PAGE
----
Brant and I have finally finished our book, The Entrepreneur’s Guide to Customer Development: A cheat sheet to The Four Steps to the Epiphany, within which we have included interviews from successful entrepreneurs in order see if their startup experiences mesh well with Brant’s and my interpretation of and experiences with Customer Development. (I won’t beat around the bush, while our interviewees may not have called it Customer Development per se, they certainly practiced elements of what Steve Blank has codified as Customer Development in almost all but name. And without exception, they applied fierce and relentless skepticism to all aspects of their businesses.)
We’ve had the pleasure of speaking with Jeff Smith (Smule), Fabrice Grinda (Zyngy, OLX), Ranjith Kumaran (YouSendIt), and Bruce Moeller (DriveCam). We’ve condensed their experiences into case studies which are featured in the book. However, there was so much great material, we simply could not include all of it. Therefore, I’d like to take this opportunity to share an insight that came out of our interview with Bruce that we found quite edifying, one that goes to the heart of the Customer Development methodologies.
Background: DriveCam uses video technology, expert analysis and driver coaching to reduce claims costs and saves lives by improving the way people drive. From the DriveCam website:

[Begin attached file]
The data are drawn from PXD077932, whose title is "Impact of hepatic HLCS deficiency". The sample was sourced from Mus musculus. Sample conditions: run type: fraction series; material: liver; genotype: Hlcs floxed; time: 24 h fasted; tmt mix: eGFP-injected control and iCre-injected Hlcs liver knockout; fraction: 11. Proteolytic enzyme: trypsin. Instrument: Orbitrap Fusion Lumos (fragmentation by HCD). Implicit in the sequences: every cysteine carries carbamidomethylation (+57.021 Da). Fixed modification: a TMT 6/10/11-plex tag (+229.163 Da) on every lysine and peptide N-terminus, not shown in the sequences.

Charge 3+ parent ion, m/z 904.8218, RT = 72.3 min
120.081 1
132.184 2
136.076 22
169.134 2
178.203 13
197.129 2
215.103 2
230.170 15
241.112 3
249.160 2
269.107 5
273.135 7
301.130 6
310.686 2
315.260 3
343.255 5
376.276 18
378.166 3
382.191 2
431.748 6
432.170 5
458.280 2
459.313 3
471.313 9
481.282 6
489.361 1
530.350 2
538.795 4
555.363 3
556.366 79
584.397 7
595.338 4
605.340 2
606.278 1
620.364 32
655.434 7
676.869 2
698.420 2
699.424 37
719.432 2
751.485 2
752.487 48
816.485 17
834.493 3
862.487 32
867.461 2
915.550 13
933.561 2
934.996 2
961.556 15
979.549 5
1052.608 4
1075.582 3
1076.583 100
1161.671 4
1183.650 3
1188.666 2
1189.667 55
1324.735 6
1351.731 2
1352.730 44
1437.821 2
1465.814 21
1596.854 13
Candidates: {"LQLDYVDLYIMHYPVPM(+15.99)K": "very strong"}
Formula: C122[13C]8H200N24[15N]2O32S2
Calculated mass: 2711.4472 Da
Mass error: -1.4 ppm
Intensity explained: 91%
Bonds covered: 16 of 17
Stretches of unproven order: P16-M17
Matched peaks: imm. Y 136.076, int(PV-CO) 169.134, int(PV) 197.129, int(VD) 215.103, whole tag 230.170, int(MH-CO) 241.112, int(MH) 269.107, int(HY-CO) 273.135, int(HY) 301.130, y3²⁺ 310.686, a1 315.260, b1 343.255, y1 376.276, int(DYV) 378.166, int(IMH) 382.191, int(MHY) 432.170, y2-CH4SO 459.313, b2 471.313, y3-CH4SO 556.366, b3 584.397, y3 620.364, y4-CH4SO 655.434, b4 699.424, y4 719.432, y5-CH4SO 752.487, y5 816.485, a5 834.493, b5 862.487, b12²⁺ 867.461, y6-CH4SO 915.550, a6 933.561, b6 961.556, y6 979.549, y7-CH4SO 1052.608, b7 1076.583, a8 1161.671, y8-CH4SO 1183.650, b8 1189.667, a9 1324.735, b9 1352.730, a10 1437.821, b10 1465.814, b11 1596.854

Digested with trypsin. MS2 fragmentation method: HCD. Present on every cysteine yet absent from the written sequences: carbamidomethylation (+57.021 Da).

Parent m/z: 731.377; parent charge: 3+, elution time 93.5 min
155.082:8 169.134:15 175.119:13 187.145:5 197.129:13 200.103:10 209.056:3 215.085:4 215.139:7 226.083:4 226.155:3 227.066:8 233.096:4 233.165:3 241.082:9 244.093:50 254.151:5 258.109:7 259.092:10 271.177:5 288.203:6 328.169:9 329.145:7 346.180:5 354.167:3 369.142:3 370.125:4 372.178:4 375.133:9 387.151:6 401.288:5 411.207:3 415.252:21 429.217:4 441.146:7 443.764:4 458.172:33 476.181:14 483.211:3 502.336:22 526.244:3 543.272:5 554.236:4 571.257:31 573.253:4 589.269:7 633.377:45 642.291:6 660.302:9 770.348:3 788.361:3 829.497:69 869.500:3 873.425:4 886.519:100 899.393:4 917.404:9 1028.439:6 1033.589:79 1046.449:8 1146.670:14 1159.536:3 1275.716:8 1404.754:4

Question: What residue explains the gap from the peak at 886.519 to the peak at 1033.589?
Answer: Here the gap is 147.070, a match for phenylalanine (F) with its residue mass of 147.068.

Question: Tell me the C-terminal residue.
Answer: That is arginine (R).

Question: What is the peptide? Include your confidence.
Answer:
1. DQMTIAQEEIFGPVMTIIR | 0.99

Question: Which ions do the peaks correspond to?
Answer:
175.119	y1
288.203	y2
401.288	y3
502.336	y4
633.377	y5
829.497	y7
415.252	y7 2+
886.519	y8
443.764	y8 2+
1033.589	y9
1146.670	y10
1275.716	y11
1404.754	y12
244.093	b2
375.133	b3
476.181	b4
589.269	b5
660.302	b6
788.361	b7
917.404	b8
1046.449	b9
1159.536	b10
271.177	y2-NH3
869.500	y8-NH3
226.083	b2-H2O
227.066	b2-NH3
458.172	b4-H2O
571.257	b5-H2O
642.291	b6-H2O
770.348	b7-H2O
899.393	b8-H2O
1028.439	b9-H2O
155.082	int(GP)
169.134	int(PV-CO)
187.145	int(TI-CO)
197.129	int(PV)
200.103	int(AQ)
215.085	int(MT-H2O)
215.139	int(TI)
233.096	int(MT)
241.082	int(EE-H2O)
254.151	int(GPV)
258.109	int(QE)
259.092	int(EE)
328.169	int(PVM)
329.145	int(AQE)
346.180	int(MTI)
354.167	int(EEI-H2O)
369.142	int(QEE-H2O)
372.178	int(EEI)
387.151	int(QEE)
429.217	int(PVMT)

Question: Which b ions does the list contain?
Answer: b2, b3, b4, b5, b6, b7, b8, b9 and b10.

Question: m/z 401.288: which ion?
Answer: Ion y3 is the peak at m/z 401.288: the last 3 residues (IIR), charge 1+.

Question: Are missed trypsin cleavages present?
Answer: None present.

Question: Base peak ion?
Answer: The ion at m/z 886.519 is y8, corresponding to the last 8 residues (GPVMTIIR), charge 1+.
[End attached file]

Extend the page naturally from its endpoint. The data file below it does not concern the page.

DriveCam’s palm-sized, exception based video event recorder is mounted on the windshield behind the rearview mirror and captures sights and sounds inside and outside the vehicle. Exceptional forces such as hard braking, swerving, collision, etc. cause the recorder to save critical seconds of audio and video footage immediately before and after the triggered event.
Bruce shared an interesting story about how assumptions made in the lab, based on data and “sophisticated” math undertaken by “sophisticated” analysts, fared in the real world of cement mixer trucks. Remember, the DriveCam device’s core feature is to record audio and video when triggered by exceptional forces such as swerving. When DriveCam went after the cement mixer truck market, they calibrated their devices based on the assumption that cement mixers would flip only if subject to a large sideways g force.
Seems reasonable, right? After all, cement mixers are big, heavy trucks, and not to mention, filled with, well, the eponymous cement.
Turns out, not so reasonable after all.
Bruce recounted that when one of their first customer’s cement mixer trucks flipped over, the DriveCam device had failed to record what had occurred and what may have caused the accident — the customer was irate and Bruce was more than a little embarrassed.
Turns out that (outside of the lab!) cement mixers trucks can flip at very low speeds (1-2 mph) while at normal g forces when encountering things in the chaos of the real world, very ordinary and common things such as soft road shoulders. Bruce’s customer knew this and was counting on Bruce and the DriveCam team to know this as well.
“My philosophy is you don’t know what you don’t know and if you were ever right in a given moment, and if your guesses were ever true it would be serendipitous. You must attack your assumptions at all times. My basic tenet: question yourself, because the world is ever-changing.”
For more insights that speak directly to the Customer Development processes, please purchase The Entrepreneur’s Guide to Customer Development: A cheat sheet to The Four Steps to the Epiphany.